Thursday, February 22, 2024

INK, American Embassy train local journalists on Investigative Journalism

Journalism done in the public interest is essential to promoting an open, just and accountable democracy. These words were echoed at the just ended Training Workshop for Mid Career Reporters organised and facilitated by INK Centre for Investigative Journalism in partnership with the American Embassy this past week.


Deputy Chief of Mission at the American Embassy Timothy Smith said investigative journalism is one area that is at the centre of attention at the US embassy. “Give people credible information and I assure you the nation will be safe,” he promised. He said he was excited for the future of journalism in the country because of the unwavering support from INK.

“With our support, INK will live up to their mandate which is to work with media houses and even go as far as supporting them with grants to uplift journalists who show interest in investigations be it for radio, television or print. This may include posting interns internationally to groom them into better reporters,” Smith said.


“Investigative journalism is not receiving the attention it deserves and it concerns us at INK that news desks are steadily shutting down worldwide. This to a large extent is caused by lack of coordination and that not enough desks invest enough towards investigations. I do acknowledge though that financial constraints are a reality in a lot of newsrooms,” said Managing Partner at INK Ntibinyane Ntibinyane. When sharing his local experience, Ntibinyane said financial constraints have somehow misdirected the motive of this type of journalism to profit. “There is no one to blame for the declining quality of our stories but ourselves as journalists and editors. In turn this has created a huge trust deficit which we really need to work hard to restore,” Ntibinyane said.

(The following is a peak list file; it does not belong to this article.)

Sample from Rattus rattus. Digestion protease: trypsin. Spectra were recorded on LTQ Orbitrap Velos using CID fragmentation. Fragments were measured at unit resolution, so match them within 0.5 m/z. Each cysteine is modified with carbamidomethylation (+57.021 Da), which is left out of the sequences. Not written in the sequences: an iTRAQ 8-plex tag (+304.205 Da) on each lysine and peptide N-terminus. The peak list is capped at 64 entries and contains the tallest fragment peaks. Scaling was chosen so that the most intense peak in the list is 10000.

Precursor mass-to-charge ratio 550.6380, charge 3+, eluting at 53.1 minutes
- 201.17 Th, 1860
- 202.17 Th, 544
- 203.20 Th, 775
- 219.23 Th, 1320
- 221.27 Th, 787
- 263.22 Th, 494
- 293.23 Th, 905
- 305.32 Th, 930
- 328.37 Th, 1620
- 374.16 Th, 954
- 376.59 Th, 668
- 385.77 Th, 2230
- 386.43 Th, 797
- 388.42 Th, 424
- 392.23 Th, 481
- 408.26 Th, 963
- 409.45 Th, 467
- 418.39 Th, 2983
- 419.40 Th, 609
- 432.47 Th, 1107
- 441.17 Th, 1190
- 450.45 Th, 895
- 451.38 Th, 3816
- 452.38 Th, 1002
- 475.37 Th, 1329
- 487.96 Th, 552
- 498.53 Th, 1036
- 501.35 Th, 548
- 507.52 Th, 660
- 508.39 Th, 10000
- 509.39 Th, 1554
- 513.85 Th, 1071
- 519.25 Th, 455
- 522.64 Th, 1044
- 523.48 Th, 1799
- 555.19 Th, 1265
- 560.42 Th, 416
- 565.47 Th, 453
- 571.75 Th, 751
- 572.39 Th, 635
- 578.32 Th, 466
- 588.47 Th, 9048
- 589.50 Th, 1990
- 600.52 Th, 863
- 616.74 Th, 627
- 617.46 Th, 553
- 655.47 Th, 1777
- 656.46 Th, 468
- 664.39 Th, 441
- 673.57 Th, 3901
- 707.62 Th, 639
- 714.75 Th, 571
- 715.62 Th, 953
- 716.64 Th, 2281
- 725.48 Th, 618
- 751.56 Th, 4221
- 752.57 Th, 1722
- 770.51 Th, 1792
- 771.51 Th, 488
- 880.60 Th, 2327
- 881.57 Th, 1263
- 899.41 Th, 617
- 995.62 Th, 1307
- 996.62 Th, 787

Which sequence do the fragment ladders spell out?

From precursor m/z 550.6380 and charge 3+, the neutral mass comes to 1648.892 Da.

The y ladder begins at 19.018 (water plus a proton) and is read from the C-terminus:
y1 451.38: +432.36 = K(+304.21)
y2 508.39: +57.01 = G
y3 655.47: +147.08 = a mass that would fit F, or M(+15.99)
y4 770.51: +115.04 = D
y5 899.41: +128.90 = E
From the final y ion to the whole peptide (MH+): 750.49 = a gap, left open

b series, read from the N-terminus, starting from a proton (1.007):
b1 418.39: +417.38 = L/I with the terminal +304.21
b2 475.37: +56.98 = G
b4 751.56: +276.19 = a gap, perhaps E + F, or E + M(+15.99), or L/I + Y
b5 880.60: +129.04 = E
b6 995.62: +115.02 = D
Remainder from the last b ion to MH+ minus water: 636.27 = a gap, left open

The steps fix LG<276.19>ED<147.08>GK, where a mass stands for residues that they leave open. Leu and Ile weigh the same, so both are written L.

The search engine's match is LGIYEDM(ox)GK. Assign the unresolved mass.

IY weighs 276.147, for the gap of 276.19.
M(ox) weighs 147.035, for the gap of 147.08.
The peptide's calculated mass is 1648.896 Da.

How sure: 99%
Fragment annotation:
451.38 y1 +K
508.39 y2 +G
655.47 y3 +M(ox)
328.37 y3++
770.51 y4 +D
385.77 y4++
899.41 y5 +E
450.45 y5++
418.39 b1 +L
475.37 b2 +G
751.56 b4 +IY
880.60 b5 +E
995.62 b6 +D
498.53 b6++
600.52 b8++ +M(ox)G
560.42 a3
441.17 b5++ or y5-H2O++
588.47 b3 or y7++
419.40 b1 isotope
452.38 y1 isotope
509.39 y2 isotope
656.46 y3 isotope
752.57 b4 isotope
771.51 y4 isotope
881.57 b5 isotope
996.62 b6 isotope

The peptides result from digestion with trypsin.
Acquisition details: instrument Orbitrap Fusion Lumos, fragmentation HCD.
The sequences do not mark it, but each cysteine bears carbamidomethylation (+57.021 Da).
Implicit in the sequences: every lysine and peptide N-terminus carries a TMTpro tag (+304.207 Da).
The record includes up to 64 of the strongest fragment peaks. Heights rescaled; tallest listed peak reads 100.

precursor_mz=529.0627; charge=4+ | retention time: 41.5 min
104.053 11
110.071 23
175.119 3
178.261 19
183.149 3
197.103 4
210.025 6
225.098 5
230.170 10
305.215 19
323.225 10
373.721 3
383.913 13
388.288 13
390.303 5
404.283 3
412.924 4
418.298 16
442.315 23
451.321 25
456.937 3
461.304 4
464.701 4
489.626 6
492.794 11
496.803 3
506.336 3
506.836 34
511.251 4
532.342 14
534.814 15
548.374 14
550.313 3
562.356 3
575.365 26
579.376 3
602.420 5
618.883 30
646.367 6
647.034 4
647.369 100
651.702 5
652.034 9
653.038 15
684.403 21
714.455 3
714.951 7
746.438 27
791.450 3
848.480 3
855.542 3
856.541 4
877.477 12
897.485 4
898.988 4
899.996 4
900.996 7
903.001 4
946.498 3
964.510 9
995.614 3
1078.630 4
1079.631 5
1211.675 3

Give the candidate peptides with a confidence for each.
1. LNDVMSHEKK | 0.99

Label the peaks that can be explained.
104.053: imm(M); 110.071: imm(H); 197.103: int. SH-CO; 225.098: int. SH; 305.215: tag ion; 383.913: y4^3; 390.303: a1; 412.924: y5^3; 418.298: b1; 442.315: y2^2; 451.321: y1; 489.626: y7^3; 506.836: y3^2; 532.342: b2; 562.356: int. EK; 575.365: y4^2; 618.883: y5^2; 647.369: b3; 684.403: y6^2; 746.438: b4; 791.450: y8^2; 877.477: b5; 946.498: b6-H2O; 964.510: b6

South African Sunday Times Newspaper’s Senior Investigative Reporter Piet Rampedi said to succeed at doing investigative pieces journalists have to adopt a very open minded approach and know how to separate what is fact from opinion, rumour or speculation. This type of reporting solely depends on whether or not there is proof, everything needs to be evidence based,” he advised. He also said it is worth noting that it should take time to break the stories as investigations by their nature take time because they require a lot of digging. “When you work on an investigative piece do not expect the story to be ready for print within a few days, one needs to fully appreciate the dynamics,” he said. Rampedi said journalists have to consider the credibility of their publication and that of themselves as professionals. “Fight the edge to break a story because the last thing that any journalist wants is to be compelled to right an apology headline as their readers will take a long time to forget the mistake,” he said.


“The legal framework in Botswana is inadequate to support investigative journalism,” said Sunday Standard Editor Outsa Mokone. Mokone also said the need to pass laws on the right to information is long overdue and protection of whistleblowers and journalistic sources is highly needed. “Journalists should also put fear aside because it could potentially sideline their work. Some investigations I admit may leave one feeling like their safety and that of their families may be comprised, but such are what I call the occupational hazards that come with the job,” Mokone concluded.


Read this week's paper